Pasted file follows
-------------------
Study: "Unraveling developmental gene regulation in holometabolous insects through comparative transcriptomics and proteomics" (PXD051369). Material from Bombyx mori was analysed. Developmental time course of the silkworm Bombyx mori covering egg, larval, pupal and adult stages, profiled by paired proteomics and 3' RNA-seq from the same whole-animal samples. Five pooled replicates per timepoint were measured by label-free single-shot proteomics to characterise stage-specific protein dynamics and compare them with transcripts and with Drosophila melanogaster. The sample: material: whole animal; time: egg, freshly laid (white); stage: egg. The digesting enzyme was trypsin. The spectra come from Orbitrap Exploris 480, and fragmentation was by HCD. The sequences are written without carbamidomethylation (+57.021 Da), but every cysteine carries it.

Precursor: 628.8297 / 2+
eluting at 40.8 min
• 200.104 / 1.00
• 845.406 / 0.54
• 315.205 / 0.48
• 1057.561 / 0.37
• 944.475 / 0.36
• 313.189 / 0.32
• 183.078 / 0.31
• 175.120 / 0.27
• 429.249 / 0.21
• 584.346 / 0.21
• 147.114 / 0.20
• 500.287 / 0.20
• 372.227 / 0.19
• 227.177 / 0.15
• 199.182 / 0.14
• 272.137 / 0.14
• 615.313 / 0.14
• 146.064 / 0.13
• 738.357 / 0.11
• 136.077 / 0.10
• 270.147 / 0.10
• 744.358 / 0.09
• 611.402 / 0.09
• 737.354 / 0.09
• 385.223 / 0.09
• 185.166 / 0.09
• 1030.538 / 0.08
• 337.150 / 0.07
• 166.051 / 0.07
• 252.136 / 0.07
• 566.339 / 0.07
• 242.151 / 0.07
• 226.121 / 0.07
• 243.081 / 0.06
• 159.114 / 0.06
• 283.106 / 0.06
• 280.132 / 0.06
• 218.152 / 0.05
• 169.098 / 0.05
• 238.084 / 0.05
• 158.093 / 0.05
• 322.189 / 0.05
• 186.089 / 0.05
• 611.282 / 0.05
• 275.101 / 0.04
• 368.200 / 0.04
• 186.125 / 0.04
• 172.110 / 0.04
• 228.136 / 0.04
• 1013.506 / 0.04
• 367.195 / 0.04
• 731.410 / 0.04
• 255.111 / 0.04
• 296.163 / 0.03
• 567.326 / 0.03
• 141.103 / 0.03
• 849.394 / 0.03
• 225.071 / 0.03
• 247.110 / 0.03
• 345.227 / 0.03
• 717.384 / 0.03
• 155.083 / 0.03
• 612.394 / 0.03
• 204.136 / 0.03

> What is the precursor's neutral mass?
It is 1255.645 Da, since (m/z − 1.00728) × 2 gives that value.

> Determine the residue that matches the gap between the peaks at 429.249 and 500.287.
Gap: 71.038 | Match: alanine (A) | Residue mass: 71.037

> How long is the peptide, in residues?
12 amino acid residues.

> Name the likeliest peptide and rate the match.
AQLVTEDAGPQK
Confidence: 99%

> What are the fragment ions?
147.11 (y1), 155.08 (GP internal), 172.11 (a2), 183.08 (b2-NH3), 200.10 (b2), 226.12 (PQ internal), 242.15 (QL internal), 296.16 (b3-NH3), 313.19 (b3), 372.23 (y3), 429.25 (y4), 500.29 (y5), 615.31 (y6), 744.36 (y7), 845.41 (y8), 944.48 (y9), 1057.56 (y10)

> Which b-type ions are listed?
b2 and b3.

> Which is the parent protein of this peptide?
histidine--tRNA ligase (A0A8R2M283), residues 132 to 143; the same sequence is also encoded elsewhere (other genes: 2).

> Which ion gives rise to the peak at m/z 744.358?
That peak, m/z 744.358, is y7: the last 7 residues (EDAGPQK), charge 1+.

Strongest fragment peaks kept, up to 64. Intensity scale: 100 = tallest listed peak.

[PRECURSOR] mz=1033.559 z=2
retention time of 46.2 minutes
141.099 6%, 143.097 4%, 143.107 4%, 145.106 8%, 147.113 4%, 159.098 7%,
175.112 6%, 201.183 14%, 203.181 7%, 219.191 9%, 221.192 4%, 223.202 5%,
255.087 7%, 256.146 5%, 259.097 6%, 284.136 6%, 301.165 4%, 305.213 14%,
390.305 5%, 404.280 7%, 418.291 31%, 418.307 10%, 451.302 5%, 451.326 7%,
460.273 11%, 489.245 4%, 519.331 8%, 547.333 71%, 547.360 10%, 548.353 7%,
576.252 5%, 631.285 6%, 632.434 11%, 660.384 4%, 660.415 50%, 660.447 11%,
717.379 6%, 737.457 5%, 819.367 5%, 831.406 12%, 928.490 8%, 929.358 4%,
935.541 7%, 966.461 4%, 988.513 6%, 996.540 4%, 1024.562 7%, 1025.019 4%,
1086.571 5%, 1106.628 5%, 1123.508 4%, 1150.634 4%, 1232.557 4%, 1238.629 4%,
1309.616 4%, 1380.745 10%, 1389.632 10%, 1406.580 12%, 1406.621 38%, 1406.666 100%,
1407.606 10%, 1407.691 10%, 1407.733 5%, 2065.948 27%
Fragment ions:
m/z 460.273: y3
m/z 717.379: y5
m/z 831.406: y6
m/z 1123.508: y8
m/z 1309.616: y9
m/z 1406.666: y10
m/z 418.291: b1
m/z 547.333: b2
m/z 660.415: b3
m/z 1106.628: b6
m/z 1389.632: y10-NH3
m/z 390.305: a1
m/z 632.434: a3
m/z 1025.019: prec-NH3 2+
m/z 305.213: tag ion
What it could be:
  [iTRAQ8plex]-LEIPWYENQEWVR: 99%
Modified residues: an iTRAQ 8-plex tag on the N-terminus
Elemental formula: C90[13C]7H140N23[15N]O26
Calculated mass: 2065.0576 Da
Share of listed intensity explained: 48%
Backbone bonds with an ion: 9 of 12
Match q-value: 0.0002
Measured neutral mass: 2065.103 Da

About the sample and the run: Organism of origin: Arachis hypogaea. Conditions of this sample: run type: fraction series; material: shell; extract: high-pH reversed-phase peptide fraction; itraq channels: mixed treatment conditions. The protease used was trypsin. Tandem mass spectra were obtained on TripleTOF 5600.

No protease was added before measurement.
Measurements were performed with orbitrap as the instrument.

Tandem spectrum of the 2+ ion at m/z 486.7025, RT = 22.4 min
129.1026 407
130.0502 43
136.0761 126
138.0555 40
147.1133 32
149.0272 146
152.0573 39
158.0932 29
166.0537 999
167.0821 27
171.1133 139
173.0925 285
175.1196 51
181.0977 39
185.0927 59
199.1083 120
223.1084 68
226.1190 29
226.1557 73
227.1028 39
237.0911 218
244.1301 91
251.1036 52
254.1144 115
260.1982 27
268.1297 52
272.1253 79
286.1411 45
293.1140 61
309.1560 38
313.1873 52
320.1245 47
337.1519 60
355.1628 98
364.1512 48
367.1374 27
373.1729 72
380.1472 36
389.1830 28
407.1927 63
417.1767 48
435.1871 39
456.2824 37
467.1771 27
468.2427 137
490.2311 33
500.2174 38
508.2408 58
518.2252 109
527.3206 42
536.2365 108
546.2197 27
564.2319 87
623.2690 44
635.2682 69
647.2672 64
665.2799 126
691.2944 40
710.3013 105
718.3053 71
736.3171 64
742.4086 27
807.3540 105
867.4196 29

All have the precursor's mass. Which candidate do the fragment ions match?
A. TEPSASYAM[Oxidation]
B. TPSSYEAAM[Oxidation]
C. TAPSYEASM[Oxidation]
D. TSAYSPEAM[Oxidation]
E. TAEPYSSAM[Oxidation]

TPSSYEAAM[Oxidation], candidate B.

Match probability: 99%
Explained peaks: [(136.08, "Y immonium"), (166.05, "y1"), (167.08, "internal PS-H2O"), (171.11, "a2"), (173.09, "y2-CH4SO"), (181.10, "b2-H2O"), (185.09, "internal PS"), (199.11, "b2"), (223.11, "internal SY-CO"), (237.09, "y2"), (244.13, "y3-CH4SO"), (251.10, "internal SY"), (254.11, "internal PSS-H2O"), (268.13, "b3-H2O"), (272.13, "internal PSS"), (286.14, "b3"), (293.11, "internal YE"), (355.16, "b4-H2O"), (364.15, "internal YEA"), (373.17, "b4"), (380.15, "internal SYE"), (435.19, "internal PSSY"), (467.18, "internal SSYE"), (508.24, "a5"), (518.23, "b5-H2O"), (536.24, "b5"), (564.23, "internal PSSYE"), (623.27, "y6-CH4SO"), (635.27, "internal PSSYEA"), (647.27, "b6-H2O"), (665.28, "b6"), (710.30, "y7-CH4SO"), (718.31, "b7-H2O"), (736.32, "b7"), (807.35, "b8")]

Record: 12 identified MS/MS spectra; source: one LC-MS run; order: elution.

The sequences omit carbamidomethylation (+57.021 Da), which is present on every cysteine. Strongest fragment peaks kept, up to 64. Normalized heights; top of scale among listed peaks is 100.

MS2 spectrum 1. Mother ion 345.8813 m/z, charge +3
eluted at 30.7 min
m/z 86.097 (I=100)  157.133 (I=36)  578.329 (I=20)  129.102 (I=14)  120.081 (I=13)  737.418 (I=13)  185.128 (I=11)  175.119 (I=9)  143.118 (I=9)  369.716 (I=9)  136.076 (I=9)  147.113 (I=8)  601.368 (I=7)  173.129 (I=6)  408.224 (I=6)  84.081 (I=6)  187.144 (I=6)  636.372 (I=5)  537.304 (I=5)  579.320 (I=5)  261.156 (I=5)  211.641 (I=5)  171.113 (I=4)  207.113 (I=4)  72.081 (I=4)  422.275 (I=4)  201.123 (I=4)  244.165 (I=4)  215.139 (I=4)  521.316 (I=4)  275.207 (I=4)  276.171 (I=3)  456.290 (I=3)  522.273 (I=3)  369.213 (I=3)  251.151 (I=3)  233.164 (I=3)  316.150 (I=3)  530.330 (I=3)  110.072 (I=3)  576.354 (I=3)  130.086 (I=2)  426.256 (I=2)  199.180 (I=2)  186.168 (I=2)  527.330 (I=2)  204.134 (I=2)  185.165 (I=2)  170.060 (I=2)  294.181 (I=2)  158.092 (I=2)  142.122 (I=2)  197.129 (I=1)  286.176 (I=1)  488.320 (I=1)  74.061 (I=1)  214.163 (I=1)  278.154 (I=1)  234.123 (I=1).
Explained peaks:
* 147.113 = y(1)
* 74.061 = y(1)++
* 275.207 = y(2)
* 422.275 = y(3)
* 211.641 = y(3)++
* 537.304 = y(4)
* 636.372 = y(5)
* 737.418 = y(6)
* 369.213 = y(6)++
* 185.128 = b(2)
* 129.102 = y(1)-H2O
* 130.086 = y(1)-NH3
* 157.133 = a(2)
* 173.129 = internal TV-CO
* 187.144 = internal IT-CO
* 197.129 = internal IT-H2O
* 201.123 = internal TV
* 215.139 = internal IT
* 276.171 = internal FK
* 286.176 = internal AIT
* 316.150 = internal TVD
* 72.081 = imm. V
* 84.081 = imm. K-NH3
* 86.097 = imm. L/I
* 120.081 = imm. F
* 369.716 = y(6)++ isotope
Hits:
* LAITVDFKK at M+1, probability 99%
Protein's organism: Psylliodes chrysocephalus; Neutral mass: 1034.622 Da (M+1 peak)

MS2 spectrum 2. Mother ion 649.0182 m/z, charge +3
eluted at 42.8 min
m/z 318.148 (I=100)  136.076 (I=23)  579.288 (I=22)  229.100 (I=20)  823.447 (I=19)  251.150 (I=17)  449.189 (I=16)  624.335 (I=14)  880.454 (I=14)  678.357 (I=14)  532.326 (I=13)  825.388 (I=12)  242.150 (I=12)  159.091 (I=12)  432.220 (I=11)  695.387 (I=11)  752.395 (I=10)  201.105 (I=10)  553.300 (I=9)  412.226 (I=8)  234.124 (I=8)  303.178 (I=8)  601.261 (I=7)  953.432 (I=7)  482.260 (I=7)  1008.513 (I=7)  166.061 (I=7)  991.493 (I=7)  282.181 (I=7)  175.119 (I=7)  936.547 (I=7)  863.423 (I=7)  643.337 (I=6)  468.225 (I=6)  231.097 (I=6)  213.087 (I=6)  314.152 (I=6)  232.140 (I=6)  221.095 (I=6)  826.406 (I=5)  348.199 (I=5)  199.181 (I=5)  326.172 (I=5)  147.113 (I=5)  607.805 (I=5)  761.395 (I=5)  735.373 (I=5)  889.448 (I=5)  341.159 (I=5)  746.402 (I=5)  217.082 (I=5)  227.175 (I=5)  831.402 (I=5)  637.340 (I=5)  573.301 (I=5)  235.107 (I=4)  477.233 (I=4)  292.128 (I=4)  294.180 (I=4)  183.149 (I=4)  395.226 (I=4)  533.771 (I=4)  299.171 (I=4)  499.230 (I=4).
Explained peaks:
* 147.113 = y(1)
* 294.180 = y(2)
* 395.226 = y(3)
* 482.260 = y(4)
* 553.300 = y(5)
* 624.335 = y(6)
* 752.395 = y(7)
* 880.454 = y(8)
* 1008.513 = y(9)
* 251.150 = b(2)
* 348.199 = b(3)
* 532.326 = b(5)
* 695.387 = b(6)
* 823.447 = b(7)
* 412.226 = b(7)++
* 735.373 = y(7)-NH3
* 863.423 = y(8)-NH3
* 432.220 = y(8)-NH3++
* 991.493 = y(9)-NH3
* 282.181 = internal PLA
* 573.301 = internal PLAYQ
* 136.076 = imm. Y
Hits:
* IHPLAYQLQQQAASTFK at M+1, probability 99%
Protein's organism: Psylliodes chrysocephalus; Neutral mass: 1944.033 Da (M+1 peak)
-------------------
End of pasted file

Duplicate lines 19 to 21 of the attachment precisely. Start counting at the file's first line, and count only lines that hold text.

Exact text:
• 272.137 / 0.14
• 615.313 / 0.14
• 146.064 / 0.13